Romeo&Juliet

I haven’t even read the novel version of Romeo&Juliet.  In fact, I haven’t read any of the novels of Shakesphere. However, I’ve watched a movie based on Shakesphere’s novel, Macbeth.  Since this was the second movie of Shakesphers’s novel I’ve ever , I thought this movie is really absorbing. It helped me understand the story well. Though, it was very challenging to understand the old English they spoke like thy, thou, thee.

As I watched the movie, I raised quite a few questions. Firstly, I was wondering why does the Romeo’s best friend suddenly got upset in their way to the party of Capulets. When he first appeared in the movie, he seemed to be really funny and cool. Thus, I was surprised when he really got upset for some reason. Then when Juliet says Romeo need to be ready to marry till next day on her balcony, I raised another question. ‘Why did people that time hurry in their marriage?’ They could have take some time before the marriage.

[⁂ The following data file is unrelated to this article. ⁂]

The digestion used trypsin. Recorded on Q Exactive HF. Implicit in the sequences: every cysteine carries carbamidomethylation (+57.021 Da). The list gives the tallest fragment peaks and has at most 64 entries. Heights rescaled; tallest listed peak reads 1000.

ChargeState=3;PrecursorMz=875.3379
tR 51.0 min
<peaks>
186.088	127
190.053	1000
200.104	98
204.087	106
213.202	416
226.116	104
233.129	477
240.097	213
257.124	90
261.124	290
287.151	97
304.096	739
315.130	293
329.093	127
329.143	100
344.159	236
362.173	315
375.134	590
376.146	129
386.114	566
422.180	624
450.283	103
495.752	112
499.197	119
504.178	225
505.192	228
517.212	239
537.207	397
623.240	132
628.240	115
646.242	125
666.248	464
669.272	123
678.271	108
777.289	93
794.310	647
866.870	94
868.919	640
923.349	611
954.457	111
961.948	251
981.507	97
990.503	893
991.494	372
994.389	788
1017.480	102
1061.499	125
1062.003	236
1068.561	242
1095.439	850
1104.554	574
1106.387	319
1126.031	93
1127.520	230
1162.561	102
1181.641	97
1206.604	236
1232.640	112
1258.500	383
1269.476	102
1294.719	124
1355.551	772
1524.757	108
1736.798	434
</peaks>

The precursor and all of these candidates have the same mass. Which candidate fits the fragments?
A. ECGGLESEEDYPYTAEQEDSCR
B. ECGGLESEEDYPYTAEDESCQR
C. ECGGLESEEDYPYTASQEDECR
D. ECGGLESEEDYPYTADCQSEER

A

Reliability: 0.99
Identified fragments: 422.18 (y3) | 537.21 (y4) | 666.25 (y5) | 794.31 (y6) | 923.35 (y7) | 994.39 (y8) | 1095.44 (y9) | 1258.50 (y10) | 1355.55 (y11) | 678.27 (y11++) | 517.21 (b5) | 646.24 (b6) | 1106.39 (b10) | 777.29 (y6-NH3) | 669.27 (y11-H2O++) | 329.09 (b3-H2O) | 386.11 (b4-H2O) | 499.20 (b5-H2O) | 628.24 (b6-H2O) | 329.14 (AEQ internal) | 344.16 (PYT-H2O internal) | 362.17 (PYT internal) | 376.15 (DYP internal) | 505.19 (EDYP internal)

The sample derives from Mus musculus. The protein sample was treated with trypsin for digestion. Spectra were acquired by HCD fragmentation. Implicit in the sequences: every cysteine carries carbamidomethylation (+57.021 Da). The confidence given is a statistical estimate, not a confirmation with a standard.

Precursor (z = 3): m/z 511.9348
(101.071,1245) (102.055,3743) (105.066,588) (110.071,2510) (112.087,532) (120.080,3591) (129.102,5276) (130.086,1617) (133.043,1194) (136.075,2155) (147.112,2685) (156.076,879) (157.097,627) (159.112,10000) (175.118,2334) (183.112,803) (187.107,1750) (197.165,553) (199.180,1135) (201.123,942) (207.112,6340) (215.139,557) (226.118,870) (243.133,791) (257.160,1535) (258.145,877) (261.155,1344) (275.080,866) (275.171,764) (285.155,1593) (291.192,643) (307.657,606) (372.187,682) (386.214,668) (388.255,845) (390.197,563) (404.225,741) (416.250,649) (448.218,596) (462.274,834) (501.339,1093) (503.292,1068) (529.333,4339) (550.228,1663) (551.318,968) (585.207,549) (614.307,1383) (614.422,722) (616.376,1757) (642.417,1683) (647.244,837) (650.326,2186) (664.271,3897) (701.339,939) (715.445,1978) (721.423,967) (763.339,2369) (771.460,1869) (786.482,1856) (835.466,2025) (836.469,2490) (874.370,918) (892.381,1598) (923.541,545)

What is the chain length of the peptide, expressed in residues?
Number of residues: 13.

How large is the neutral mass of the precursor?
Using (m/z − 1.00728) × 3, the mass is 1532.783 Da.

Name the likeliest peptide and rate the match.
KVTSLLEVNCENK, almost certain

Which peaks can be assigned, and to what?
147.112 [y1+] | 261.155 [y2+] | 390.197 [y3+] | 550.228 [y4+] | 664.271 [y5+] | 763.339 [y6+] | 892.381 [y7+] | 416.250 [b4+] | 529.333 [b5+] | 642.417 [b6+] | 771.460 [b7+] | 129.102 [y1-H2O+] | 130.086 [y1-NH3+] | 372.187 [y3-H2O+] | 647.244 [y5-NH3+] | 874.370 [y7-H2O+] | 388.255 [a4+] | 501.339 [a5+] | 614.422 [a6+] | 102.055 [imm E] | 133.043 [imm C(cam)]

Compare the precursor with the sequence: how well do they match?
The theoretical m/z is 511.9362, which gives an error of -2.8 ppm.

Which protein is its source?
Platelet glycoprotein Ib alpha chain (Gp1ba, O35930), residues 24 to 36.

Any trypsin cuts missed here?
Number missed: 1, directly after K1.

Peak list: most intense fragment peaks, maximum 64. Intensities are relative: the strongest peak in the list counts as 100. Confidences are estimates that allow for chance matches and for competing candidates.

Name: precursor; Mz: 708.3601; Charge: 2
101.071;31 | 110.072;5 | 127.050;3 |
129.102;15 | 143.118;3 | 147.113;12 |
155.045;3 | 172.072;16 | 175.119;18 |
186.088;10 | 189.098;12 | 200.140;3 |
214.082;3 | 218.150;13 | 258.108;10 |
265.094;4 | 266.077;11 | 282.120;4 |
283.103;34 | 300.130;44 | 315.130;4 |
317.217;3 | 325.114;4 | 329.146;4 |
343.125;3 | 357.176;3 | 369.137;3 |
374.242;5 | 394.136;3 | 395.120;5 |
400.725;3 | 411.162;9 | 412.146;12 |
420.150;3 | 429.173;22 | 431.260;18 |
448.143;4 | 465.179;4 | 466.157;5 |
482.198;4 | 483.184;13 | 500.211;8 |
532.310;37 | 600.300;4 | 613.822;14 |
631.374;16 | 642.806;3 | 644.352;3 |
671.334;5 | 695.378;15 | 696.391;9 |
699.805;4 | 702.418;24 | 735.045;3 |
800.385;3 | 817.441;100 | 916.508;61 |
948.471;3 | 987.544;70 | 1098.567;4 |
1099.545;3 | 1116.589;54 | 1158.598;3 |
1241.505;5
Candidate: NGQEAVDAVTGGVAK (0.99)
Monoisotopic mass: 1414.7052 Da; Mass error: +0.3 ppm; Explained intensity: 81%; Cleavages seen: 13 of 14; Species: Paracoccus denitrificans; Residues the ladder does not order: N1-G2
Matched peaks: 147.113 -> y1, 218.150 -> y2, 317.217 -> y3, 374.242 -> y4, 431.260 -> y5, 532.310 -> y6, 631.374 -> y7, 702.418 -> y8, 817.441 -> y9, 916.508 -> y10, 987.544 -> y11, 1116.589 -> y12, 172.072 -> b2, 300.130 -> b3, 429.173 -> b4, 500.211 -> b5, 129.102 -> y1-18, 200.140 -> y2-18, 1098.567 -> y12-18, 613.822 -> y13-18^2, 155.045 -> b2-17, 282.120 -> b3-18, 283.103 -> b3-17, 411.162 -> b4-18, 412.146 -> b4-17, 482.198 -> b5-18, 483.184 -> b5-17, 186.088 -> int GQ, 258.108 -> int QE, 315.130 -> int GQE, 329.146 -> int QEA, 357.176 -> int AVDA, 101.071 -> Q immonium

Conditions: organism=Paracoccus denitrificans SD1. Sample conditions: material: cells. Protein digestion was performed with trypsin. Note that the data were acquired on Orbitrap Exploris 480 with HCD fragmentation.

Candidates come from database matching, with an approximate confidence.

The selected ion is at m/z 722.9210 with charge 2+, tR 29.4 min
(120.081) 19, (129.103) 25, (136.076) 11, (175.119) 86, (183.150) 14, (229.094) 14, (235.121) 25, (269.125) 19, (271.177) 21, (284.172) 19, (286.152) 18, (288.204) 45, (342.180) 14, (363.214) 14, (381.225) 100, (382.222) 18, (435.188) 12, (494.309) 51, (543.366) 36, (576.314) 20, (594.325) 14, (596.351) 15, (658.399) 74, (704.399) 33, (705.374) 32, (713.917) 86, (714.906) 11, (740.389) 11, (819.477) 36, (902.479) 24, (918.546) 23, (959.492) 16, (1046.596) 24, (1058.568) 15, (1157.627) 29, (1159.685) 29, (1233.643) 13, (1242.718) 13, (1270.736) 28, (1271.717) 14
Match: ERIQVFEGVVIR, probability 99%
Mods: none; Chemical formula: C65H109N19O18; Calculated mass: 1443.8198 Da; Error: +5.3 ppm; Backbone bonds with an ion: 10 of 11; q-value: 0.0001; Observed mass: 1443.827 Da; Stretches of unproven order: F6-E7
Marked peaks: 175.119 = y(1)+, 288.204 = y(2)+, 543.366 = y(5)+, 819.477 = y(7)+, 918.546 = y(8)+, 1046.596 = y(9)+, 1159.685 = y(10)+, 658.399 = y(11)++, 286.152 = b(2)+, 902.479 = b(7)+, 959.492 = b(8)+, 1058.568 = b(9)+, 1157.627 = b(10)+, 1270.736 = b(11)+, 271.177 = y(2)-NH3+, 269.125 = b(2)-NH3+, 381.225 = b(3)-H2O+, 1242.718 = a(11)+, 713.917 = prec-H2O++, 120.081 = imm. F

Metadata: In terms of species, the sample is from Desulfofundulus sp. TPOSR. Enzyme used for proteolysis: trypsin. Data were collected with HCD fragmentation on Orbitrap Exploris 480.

Any way, I enjoyed this movie so far and I’m willing to watch more.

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2 comments to Romeo&Juliet

  • Mr. MacKnight

    Kevin, ‘Romeo and Juliet’ is not a novel—it’s a play. A novel is a long story written in prose, not poetry, and has a narrator. A play is a series of dialogues and monologues written to be performed on stage, and has no narrator (with rare exceptions, sort of).

  • Eric

    Good comparison of the two plays we watched. However, you could work on the technical vocab like Mr MacKnight said.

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